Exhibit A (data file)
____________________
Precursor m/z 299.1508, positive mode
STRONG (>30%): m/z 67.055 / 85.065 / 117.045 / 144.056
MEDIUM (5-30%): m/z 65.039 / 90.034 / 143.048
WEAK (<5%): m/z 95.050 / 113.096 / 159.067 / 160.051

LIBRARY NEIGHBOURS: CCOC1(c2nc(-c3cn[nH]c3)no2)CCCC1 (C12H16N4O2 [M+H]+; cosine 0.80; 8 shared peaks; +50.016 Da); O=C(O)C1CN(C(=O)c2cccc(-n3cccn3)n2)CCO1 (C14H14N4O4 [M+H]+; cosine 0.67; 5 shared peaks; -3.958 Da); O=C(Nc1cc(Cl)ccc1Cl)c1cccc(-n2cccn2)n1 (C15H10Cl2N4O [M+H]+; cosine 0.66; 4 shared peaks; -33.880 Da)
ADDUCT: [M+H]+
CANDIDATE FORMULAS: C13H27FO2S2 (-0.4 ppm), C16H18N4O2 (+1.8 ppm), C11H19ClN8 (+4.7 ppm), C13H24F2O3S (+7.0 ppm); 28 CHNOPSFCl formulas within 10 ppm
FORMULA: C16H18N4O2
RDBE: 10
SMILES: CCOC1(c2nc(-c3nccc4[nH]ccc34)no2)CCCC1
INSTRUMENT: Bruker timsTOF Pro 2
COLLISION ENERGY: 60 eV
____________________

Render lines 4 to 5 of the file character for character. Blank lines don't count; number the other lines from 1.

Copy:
WEAK (<5%): m/z 95.050 / 113.096 / 159.067 / 160.051

LIBRARY NEIGHBOURS: CCOC1(c2nc(-c3cn[nH]c3)no2)CCCC1 (C12H16N4O2 [M+H]+; cosine 0.80; 8 shared peaks; +50.016 Da); O=C(O)C1CN(C(=O)c2cccc(-n3cccn3)n2)CCO1 (C14H14N4O4 [M+H]+; cosine 0.67; 5 shared peaks; -3.958 Da); O=C(Nc1cc(Cl)ccc1Cl)c1cccc(-n2cccn2)n1 (C15H10Cl2N4O [M+H]+; cosine 0.66; 4 shared peaks; -33.880 Da)